“The Special Projects paper highlights the huge area and mass of Envisat as the major risk factors for space debris,” Fraser said. “The fact that Envisat is in a near-polar orbit doesn’t help either, since its path intersects most satellites’ orbits nearly at right angles. Imagine driving down the motorway and every so often a large truck cuts right across all four lanes right in front of you!”
Note: The full paper can be found at:
Astrobotic Technology of Pittsburgh has been contracted to send the “Lunar Dream” time capsule on its October 2015 private lunar mission.
The deal has been struck between the robotic spacecraft builder and Astroscale PTE. Ltd. – a Singapore-based space industry company.
The time capsule would contain the popular Japanese sports drink, Pocari Sweat, which is sold across Asia and in much of the Middle East.
The electrolyte drink is a mild tasting liquid that replenishes body fluids lost through perspiration. It is quickly absorbed into the body and is recommended by its maker as a beverage for physical activities such as sports and exercise.
Billed as “the first commercial beverage to be delivered to the Moon’s surface,” the Lunar Dream time capsule will be placed on the lunar surface by Astrobotic’s Griffin lander after it touches down in the Lacus Mortis region of the Moon.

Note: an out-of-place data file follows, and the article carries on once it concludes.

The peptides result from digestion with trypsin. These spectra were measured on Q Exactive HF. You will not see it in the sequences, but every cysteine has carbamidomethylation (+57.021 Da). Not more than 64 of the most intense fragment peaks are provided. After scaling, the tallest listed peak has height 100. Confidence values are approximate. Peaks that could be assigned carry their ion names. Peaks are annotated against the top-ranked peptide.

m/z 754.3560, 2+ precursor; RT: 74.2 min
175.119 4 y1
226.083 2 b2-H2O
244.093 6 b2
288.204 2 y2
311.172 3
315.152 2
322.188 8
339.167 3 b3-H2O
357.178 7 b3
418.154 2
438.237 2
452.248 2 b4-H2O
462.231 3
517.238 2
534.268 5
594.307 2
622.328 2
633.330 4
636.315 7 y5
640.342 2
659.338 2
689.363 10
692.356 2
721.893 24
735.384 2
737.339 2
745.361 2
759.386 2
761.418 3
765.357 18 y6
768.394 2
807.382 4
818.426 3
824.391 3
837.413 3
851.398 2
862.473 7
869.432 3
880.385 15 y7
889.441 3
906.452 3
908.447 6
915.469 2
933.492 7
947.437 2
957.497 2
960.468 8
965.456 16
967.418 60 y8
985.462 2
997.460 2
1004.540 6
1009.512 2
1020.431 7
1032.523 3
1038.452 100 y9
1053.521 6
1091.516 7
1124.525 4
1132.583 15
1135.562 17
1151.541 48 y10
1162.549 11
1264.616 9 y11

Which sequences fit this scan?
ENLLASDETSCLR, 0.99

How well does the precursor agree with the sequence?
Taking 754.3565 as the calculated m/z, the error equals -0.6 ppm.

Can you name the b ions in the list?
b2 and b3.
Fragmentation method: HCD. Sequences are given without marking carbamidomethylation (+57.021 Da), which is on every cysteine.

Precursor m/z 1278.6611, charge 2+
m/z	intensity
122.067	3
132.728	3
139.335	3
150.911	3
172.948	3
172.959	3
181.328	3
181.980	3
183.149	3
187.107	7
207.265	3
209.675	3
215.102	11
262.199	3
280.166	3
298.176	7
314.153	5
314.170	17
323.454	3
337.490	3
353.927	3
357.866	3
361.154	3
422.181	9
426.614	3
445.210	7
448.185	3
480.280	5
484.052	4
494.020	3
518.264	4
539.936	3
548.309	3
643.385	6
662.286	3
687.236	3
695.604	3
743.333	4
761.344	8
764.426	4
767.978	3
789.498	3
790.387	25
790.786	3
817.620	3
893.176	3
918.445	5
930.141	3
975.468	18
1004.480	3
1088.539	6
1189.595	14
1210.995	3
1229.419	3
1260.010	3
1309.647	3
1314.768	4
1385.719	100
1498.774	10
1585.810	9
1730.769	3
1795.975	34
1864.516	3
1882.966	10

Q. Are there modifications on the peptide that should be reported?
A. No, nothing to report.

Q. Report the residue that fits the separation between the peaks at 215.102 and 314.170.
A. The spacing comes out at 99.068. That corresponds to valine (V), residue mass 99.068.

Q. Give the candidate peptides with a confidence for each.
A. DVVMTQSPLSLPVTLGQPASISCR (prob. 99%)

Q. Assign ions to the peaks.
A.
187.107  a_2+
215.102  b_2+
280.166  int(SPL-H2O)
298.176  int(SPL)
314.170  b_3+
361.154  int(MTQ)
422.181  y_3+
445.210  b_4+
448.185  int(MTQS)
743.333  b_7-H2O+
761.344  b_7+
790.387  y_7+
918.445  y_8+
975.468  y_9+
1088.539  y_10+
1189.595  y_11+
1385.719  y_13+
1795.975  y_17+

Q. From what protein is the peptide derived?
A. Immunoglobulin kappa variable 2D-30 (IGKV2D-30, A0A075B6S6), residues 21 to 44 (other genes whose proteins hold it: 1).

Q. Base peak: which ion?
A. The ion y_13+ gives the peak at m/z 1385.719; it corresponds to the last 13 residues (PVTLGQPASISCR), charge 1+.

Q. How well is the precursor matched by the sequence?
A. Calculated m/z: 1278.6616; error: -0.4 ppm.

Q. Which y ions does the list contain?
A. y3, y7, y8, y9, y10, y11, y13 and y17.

In a press statement, John Thornton, Astrobotic’s CEO said: “Our services are optimized for customers seeking the simplicity of point-to-point delivery… establishing affordable lunar access for companies, universities, and governments.”
Astroscale’s corporate mission is to address the growing threat of space debris by incubating removal technologies while arousing a passion and excitement for space exploration among people around the world.
In order to make the space more approachable for people, Astroscale provides technology support as well as the global alliance necessary for private companies to be involved in space missions, according to the firm.
It has been over a year since the space rock explosion over Chelyabinsk, Russia.